Don’t panic about your child’s schooling!

19 November 2010
The Times and The Sunday Times

Help! I’m in a complete panic about schools! I feel that every decision I make about my children’s school is wrong. What should I do?

Firstly, be aware that you’re not alone. Being a school teacher for the last twenty years in various state schools, I’ve noticed that a lot of parents panic about their children’s education and feel like they’re getting it ALL wrong. Invariably, they are not. Ironically, the very fact that they’re worrying indicates that they shouldn’t worry!

Every year, I get my pupils to write a letter to me about their lives in the first lesson I have with them. I can usually predict from these letters how well they will do in their exams and life generally. It’s not rocket science: the children who write positively about their families, who feel like they can talk to their parents when they have problems, who are happy and confident, do well no matter what teachers they have. The research evidence backs up what I’ve observed. Save The Children estimates that 85% of a child’s learning goes on outside the classroom. This isn’t about playing Mozart to them in the womb, or making them learn quadratic equations when they’re tiny or taking them around loads of museums, it’s about paying proper attention to your child, having firm but fair boundaries, and above all, loving them. If you do these things, then your child will do well no matter where they go to school.

I’m totally confused about the different types of schools there are and which school my child should be attending. What type of school should my child go to?

One of the things that really confuses parents – even the most intellectual – are the bewildering array of different types of school there are. Most primary schools are fairly straight forward in that they are non-selective, local schools, but quite a few are “faith” schools which select their intake according to religion. The secondary school system is more complex: there are grammar schools, Academies, specialist schools, faith schools, state boarding schools, City Technology Colleges, and soon there will be “free” schools, schools set up by parents or other groups. To get specific advice about getting your child into these schools, you should look at the Advisory Centre for Education’s website – an organisation dedicated to explaining these intricacies thoroughly. They also have an excellent telephone helpline which addresses specific queries: or call 0808 800 5793.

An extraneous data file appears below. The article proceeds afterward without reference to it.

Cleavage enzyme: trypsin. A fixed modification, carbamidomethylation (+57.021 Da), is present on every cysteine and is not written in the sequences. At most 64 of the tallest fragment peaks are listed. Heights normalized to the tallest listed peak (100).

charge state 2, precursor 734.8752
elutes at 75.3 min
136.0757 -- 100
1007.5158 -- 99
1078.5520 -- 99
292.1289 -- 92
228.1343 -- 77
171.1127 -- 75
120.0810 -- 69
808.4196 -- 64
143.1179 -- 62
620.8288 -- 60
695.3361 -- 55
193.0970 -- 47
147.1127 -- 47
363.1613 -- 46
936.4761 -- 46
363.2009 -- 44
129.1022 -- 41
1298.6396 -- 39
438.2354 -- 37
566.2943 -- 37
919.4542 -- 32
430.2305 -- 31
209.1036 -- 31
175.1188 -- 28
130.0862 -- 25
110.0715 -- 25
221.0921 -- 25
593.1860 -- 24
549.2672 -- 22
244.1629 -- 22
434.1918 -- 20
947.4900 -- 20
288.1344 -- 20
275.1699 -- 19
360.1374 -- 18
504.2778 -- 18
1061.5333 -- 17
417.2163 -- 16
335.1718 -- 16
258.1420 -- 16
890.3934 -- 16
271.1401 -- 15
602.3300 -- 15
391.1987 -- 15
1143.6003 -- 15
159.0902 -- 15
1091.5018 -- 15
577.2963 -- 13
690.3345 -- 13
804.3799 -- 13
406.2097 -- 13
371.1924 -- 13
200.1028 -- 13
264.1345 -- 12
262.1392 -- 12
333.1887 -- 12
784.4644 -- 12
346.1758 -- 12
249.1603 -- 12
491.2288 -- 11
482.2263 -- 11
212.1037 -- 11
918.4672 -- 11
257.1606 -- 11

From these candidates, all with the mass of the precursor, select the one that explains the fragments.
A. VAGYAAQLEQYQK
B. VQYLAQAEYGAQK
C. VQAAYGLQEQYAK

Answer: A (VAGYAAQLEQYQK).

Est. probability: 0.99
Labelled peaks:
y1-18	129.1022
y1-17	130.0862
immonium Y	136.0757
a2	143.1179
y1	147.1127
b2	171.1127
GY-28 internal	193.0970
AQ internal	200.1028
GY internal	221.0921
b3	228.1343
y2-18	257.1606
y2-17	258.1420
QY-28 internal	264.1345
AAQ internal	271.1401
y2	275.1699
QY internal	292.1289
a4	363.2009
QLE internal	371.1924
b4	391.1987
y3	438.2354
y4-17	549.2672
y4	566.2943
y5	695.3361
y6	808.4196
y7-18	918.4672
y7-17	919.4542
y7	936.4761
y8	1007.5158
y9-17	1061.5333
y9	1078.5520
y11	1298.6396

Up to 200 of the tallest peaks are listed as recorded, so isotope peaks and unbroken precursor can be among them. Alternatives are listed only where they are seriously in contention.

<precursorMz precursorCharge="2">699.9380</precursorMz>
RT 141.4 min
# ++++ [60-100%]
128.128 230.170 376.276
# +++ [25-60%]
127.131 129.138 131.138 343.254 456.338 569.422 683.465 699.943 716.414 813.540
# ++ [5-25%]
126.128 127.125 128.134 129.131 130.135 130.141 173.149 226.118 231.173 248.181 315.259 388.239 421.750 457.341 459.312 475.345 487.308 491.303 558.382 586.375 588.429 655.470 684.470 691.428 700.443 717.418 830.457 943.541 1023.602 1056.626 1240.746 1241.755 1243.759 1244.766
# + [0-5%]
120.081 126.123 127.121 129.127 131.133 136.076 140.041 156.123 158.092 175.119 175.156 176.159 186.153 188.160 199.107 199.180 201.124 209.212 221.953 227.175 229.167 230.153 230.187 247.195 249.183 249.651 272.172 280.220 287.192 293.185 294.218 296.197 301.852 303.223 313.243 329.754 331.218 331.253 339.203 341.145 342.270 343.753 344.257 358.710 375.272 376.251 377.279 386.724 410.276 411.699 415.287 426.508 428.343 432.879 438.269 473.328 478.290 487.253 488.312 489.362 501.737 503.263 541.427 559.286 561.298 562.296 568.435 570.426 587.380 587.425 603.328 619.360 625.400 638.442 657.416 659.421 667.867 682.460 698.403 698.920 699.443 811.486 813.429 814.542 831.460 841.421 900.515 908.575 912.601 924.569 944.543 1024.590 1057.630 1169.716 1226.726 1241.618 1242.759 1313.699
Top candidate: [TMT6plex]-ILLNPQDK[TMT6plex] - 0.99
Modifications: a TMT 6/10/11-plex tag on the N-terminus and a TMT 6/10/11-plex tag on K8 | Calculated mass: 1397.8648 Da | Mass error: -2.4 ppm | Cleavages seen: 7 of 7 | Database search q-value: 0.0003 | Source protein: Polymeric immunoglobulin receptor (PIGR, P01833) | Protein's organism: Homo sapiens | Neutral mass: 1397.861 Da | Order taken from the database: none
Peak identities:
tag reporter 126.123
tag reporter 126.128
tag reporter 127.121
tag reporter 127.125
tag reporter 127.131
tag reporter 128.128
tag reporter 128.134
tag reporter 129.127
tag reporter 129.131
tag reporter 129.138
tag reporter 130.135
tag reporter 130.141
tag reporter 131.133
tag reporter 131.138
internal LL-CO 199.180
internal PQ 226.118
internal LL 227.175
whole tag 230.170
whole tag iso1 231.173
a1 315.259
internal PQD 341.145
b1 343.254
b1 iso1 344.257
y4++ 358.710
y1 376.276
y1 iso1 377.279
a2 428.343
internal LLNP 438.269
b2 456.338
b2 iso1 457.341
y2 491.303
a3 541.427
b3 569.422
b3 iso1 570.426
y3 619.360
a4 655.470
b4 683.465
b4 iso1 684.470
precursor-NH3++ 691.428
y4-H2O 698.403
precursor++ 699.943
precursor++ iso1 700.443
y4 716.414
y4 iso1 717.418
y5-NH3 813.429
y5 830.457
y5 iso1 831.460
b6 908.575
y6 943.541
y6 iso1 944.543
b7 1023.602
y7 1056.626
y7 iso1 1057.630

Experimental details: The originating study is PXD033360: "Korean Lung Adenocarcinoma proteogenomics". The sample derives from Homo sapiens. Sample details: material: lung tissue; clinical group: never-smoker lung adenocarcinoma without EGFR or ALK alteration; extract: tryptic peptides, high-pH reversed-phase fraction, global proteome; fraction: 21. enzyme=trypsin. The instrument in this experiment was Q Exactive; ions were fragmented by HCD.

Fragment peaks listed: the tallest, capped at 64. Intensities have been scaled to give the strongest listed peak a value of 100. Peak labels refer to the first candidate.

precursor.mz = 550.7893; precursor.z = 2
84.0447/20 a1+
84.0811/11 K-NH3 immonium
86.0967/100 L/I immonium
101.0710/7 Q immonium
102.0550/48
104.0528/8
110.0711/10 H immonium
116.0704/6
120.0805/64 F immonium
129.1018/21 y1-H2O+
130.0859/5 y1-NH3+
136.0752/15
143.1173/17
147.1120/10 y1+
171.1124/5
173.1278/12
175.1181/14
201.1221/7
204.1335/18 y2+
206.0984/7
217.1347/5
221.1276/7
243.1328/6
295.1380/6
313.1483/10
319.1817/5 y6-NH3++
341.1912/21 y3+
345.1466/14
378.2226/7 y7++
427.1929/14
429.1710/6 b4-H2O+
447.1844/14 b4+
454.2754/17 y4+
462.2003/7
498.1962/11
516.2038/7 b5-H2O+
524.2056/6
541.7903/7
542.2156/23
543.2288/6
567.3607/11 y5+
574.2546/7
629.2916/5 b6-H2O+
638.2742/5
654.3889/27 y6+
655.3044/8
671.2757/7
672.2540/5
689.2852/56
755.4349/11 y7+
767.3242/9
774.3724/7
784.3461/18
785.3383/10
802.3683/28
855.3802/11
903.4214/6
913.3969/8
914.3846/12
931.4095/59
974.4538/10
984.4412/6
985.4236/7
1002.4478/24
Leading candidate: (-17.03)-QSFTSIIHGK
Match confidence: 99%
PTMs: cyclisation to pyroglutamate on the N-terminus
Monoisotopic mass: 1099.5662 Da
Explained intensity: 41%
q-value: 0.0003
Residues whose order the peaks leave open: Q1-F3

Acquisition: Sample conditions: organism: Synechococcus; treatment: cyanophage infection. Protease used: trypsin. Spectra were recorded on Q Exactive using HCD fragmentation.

Children are, by and large, best off going to the local school. There are some very basic but important reasons for this. Firstly, it means that your child’s friends will all be living nearby and you as a family will feel part of a community – no small thing. Secondly, it’s usually safest: your child will have less distance to travel to and from school. It also means that if there are problems or meetings you have to attend at the school, you can easily pop in yourself.

That’s all very well, but I’ve heard a lot of negative stuff about my local school. What do I do if I really think my child shouldn’t go to it?

Above all, don’t panic! Don’t believe all those rumours and gossip about the school; take time to investigate it yourself. Remember at the last count, Ofsted judged 69% of schools good or outstanding in 2008-2009, with only 4% being unsatisfactory. The chances are that your local school is great. It’s important that you go to the school yourself and talk to the teachers, the pupils and the parents and make up your own mind. I was given lots of dire warnings not to send my child to the local school, but went ahead anyway. He’s really thrived since going there. There are loads of stories like mine. If you don’t believe me, log onto the Local Schools Network, a website dedicated to celebrating and supporting local schools.

I’m very concerned about class sizes. I’m worried that my child will be lost and neglected in a big class and will only get a tiny proportion of the teacher’s attention. What should I do?

This is a big concern for many parents but I feel that they shouldn’t get so worried about it. Contrary to what you might think, there’s a lot of evidence to suggest pupils actually do better in larger classes. I’ve actually conducted lessons with class sizes of nearly a hundred and attained some fabulous results! This is because I was able to impart my expertise on a subject area to a whole year group and able to generate a work ethic amongst all the pupils. There’s a great deal of evidence to suggest that children actually learn most effectively when they are either teaching their peers or being taught by them. In larger classes, this works very well when teachers set up situations which allows this to happen. Class sizes are not the key issue. The most important issue is how effective the teacher is.